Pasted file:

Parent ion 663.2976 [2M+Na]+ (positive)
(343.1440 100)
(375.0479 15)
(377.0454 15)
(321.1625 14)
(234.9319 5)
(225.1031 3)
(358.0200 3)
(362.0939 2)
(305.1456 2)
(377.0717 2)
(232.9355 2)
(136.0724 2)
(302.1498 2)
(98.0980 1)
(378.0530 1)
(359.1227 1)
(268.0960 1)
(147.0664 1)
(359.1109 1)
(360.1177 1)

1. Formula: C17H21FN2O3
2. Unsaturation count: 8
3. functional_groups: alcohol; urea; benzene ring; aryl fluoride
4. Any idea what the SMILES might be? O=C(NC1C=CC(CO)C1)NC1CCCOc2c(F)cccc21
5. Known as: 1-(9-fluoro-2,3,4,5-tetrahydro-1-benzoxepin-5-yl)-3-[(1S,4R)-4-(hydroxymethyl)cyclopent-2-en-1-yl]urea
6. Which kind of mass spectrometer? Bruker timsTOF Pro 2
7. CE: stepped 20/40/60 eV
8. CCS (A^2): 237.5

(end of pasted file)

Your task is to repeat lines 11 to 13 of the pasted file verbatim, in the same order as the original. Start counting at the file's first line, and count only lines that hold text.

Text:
(377.0717 2)
(232.9355 2)
(136.0724 2)